Suzanne Asha Stone
Areas of Expertise: Wolf conservation, wildlife conflict management, compensation programs, co-existence and nonlethal techniques for reducing wolf and livestock conflicts.
“Over the decades I’ve worked for wolves, one thing stands out above all else. People view wolves as if they were looking into a mirror. If they feel fear or hate, they imagine the wolf as a demon staring back at them. If they look instead from a perspective of empathy and respect, they see the reflection of a wise and kindred spirit. It is all about who we are as human beings.”
Suzanne Asha Stone has worked in wolf restoration in the northern Rockies since 1988, including serving as a member of the 1995/1996 USA/Canadian wolf reintroduction team. She currently oversees Defender's programs for wolf conservation and restoration in Idaho, Montana, Oregon, Washington, and Wyoming. She works directly with ranchers and farmers to help livestock owners and wildlife managers devise and implement strategies to reduce wolf and livestock conflicts. Suzanne is the lead author of Defenders' recent publications Livestock and Wolves: A Guide to Nonlethal Tools and Methods to Reduce Conflict and a co-author of Places for Wolves. She also authored a chapter titled Building Tolerance for Wolf Restoration in the Rockies: Compensation and Nonlethal Deterrent Programs in University of Calgary's new publication: The World of Wolves: New Perspectives on Ecology, Behaviour and Policy. Suzanne also developed Defenders' Livestock Producers Advisory Council and currently serves on the Western Wolf Coalition steering committee to help promote wolf conservation within the region.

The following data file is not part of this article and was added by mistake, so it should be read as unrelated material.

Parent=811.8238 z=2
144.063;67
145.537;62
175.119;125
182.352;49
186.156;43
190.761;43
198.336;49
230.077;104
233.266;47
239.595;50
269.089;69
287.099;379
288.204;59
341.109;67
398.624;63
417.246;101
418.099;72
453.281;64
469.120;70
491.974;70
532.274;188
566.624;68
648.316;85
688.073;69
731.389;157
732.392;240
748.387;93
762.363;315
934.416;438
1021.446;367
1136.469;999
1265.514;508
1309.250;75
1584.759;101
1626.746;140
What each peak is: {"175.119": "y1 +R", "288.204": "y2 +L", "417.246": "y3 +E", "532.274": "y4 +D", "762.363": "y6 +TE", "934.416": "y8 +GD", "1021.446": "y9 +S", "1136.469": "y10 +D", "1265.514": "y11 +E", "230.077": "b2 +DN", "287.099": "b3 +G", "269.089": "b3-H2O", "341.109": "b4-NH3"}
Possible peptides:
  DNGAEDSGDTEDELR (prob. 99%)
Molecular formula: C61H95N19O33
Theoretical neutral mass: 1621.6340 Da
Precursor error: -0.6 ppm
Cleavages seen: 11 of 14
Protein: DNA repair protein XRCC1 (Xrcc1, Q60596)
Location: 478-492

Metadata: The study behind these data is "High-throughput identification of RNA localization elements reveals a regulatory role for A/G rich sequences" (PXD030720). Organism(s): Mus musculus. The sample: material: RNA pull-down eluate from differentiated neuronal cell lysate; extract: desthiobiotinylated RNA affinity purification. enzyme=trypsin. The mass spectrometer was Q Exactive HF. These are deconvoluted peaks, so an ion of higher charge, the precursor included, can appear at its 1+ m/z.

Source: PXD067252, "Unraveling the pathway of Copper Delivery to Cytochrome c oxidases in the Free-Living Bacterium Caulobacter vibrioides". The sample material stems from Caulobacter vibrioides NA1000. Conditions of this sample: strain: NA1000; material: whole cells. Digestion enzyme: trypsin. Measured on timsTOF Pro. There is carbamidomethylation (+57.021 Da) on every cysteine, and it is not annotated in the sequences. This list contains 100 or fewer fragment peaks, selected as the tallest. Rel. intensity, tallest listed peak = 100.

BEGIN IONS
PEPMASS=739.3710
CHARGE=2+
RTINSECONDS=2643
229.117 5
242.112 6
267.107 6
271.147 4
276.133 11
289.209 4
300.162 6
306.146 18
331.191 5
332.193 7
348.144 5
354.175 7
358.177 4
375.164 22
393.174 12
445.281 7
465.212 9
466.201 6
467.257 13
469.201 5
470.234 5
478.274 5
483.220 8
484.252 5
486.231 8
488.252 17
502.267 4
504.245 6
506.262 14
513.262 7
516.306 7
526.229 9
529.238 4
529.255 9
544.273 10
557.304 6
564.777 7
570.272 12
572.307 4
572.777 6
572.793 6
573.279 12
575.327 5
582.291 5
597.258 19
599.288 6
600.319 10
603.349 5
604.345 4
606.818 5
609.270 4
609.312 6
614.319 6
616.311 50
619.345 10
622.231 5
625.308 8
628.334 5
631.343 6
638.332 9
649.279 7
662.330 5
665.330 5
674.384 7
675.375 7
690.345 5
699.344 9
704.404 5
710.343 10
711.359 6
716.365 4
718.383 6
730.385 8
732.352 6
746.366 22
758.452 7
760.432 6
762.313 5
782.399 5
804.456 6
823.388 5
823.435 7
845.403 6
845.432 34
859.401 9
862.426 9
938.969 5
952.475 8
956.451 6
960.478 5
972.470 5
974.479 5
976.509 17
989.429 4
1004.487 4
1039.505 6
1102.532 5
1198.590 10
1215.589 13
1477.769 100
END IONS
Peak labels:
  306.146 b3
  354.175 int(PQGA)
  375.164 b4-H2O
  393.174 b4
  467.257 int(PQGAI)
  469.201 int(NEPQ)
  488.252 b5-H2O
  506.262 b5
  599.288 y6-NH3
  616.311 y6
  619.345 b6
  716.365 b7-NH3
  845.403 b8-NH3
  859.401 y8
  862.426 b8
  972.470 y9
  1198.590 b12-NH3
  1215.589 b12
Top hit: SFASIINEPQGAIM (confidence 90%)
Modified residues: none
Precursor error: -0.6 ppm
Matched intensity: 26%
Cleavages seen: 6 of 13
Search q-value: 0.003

Before coming to Defenders, Suzanne started as her career as the public outreach intern for the Central Idaho Wolf Recovery Steering Committee, the assistant director of the Wolf Education and Research Center and then director of Idaho's Wolf Recovery Foundation. She has presented on wolf conservation and nonlethal conflict management methods at conferences and seminars from Oxford University, the First Diversitas International Conference on Biodiversity, the World Wolf Symposium to the Oregon Cattlemen’s Association and Montana Wool Growers annual conventions. Suzanne holds a Masters degree in Wildlife Conservation and Conflict Management from Prescott College in Arizona and has received numerous awards for her work, including the "Alpha Award," presented by her peers at the 2005 North American Wolf Conference. Suzanne credits her long career in wolf conservation (25 years and counting) to the great conservation leaders who inspired her work, including Aldo Leopold, John Muir, and Rachel Carson. Her favorite essay is “Thinking Like a Mountain” by Aldo Leopold and favorite wolf book is “Of Wolves and Men” by Barry Lopez.